People are responding differently to the Coronavirus crisis. Some people who’ve been in touch with us are finding life under lockdown easier to manage, but some are really struggling with the restrictions on daily life and the changes to mental health support and legislation.
If you’re struggling, know that it isn’t your fault. It’s normal to be feeling the way that you are right now, and it’s important to let a trusted person know if things are becoming unmanageable for you – which might be a family member, friend, neighbour or mental health professional.
If you’re in crisis or have self-harmed and need urgent support, you can still call 999 or go to your nearest A&E.
If you’re in crisis but have been told to self-isolate, you can call NHS 111 or 999 in an emergency, your GP or mental health crisis team.
If you haven’t made contact with your local COVID-19 Mutual Aid Group already, you can find your nearest one here. Groups can offer all kinds of practical and emotional support, from help with your weekly shop to a friendly phone call.
For a supportive conversation you can contact the Samaritans on 116 123, or The Silver Line (for over 55s) on 0800 4 70 80 90, 24/7. The Mix (support for under 25s) is available on 0808 808 4994 everyday from 4pm-11pm.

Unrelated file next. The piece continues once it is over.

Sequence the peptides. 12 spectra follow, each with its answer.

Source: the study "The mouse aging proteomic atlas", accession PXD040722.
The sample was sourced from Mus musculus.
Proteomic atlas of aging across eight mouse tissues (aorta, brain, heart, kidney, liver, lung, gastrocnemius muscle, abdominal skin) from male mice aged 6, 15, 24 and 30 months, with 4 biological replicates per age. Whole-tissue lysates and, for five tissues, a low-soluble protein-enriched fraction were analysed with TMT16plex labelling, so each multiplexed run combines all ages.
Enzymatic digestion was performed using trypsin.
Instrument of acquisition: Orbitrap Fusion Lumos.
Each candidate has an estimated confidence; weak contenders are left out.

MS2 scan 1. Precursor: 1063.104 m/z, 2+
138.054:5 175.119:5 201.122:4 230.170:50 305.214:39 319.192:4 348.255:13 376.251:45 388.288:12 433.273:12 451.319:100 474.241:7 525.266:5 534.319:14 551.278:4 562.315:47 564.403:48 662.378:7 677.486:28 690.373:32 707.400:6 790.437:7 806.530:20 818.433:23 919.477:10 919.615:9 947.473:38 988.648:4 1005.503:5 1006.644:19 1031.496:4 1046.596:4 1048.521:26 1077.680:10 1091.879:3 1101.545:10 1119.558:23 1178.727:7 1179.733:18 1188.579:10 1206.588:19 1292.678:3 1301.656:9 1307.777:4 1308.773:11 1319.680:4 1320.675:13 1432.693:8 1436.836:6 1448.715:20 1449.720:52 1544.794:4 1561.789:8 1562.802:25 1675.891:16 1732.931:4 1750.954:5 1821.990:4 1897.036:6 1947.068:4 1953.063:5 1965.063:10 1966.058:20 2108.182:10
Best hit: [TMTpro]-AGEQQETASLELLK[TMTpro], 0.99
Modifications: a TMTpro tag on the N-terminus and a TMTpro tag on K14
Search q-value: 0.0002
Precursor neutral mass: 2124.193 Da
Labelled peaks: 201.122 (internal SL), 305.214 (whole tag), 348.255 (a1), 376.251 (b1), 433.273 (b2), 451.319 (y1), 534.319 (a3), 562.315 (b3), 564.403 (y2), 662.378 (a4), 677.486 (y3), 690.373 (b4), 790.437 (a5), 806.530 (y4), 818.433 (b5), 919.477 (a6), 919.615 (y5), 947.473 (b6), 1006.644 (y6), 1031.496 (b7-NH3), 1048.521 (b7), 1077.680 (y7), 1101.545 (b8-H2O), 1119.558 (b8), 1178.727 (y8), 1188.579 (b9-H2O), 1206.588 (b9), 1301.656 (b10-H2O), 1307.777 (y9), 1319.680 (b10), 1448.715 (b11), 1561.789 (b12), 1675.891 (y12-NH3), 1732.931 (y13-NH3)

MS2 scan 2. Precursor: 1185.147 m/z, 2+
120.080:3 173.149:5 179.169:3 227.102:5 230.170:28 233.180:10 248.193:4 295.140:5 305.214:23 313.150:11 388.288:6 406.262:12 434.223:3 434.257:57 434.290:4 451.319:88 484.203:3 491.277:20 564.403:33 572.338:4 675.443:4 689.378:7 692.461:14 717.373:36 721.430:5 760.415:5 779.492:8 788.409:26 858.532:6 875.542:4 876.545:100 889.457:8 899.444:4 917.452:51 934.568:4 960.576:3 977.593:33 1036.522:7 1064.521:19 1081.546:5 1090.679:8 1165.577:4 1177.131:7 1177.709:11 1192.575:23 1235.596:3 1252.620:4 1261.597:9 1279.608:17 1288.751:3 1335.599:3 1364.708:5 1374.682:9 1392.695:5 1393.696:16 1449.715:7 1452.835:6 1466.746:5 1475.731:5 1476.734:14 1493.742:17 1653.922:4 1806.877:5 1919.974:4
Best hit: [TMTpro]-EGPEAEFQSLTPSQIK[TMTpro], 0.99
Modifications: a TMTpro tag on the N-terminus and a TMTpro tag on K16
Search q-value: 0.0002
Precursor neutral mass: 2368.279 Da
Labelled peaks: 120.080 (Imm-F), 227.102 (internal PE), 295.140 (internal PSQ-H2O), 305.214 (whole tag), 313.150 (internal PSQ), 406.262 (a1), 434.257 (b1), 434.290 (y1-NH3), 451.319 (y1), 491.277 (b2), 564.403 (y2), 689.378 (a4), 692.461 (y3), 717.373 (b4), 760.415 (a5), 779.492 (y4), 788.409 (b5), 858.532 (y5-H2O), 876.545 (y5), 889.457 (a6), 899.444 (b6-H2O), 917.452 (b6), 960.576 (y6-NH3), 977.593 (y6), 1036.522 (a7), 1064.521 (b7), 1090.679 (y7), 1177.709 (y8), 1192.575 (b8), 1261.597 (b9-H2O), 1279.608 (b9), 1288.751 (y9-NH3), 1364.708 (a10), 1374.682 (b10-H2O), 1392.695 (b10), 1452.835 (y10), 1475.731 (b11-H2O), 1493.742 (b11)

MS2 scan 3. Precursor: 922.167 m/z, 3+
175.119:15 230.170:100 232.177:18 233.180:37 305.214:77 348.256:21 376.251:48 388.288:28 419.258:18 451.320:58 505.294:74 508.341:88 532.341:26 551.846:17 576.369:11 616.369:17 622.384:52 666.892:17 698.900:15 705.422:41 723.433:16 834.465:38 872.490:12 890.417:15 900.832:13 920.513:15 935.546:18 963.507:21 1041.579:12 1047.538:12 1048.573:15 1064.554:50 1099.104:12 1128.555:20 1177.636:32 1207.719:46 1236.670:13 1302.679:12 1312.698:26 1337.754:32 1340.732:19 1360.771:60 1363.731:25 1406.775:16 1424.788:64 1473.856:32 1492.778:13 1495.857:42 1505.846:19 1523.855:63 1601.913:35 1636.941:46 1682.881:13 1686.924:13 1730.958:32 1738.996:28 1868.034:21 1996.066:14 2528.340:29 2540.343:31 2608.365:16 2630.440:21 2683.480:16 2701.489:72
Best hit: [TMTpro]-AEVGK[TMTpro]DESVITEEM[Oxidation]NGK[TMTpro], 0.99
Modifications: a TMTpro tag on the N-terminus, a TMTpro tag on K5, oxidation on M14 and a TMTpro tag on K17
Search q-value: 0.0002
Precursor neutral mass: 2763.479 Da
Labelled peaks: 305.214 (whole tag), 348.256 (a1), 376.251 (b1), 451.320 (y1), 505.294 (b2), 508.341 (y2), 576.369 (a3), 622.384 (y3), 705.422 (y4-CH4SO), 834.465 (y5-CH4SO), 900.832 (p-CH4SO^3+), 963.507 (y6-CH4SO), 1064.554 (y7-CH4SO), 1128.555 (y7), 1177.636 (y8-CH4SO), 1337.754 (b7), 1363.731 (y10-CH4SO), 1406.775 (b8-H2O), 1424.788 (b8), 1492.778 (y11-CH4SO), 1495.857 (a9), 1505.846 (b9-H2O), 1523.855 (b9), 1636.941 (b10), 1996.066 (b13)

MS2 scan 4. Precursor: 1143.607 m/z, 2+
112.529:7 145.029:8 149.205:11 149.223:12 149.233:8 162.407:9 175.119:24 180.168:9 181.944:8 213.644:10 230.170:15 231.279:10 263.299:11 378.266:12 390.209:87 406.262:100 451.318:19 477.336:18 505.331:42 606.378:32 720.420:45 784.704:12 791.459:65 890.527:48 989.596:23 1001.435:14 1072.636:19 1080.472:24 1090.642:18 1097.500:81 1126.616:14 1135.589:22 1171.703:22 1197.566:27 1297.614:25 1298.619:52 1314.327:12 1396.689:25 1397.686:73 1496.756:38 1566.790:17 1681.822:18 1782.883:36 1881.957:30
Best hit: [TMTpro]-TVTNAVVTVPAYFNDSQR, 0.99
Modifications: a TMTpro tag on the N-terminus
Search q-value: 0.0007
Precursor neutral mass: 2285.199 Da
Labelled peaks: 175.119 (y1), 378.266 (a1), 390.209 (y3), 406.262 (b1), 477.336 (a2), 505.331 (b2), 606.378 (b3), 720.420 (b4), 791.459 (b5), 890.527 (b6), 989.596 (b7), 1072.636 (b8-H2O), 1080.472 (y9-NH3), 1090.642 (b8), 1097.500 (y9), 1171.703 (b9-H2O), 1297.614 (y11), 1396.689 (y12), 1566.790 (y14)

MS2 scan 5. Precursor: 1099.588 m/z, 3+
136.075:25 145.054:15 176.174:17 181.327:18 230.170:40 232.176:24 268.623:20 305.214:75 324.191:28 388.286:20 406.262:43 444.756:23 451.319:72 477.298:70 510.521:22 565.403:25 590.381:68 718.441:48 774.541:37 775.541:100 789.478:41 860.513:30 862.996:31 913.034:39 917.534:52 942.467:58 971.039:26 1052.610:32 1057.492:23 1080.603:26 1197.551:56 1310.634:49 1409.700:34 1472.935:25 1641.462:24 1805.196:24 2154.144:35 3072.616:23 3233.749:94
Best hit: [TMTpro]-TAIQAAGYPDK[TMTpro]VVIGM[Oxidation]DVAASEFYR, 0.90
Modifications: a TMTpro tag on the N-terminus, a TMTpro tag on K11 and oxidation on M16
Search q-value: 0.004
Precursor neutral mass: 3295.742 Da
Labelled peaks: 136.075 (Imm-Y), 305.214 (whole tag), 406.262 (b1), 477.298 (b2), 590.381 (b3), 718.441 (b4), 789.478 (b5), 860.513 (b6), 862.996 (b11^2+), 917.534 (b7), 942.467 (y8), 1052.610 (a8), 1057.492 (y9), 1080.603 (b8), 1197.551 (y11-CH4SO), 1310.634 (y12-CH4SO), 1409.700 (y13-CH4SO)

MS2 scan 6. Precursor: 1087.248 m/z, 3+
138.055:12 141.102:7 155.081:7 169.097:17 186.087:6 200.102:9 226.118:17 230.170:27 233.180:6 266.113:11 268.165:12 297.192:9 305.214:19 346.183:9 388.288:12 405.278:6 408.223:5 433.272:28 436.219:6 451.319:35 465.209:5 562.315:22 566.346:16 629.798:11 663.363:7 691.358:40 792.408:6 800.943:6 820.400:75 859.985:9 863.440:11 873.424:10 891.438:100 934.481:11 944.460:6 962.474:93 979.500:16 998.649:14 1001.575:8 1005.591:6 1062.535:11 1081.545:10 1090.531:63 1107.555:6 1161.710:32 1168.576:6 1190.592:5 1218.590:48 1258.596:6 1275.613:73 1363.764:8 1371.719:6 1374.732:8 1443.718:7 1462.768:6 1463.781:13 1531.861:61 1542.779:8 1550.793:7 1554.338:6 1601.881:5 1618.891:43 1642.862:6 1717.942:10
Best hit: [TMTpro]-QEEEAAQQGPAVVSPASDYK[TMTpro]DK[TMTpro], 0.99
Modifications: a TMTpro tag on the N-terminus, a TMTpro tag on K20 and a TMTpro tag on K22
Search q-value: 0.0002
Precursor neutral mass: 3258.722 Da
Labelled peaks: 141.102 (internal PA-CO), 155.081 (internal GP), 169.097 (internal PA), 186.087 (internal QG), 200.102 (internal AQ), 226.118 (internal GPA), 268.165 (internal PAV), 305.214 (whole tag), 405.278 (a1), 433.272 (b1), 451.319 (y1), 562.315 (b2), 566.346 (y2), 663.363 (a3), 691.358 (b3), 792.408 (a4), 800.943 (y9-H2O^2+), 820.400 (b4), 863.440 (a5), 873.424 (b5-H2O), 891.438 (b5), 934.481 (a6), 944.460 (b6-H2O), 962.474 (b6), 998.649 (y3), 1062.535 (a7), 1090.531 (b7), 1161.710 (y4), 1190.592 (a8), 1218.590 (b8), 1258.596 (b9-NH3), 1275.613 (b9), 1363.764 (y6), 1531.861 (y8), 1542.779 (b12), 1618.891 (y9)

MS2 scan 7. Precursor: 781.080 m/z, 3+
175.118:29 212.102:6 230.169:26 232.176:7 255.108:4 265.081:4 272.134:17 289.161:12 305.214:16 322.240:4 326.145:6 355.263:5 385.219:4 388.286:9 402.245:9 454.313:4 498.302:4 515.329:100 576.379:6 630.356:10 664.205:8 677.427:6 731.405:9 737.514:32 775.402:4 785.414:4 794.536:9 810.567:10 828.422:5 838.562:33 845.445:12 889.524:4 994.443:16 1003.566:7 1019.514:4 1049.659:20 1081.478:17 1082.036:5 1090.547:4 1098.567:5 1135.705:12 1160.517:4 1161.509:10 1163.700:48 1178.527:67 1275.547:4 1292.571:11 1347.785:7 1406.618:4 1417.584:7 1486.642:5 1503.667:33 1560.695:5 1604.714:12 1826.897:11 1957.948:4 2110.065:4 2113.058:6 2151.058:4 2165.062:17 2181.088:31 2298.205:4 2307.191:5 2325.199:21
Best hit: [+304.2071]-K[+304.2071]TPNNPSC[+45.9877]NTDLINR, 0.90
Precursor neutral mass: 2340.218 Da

The Mental Health Foundation have produced a website about how to look after your mental health at this time, including ideas for nurturing relationships, looking after yourself at work and managing your finances.
The National Survivor User Network have also produced information about support services available during the pandemic.
Further advice and support includes:
COVID-19 and Anxiety – from Anxiety UK
Coronavirus: dealing with bereavement and grief – from Cruse Bereavement Care
Eating Disorders and Coronavirus – from Beat
COVID-19: Surviving Lockdown with Voices and Visions – from the National Hearing Voices Network
Our sister project, The Dragon Cafe, have set up a new collective blog called Connect where members can share thoughts, stories, poems, photos, music, recipes and more, as well as chat. The Dragon Cafe are also live broadcasting events and activities, from massage to dance, every Monday online here.
If you find Twitter a helpful resource, you might like to visit @MadCovid, a community space for user and survivor led projects, featuring video diaries from people living with trauma, mental health difficulties and distress, creative activities and events.
MadCovid are also managing a hardship fund with grants of up to £200 to help people with mental health difficulties pay their bills or access support. For more information please see their website.
You can also get in touch if you’d like us to share details about your own projects, or support services in your area.
Eve and the Mental Fight Club team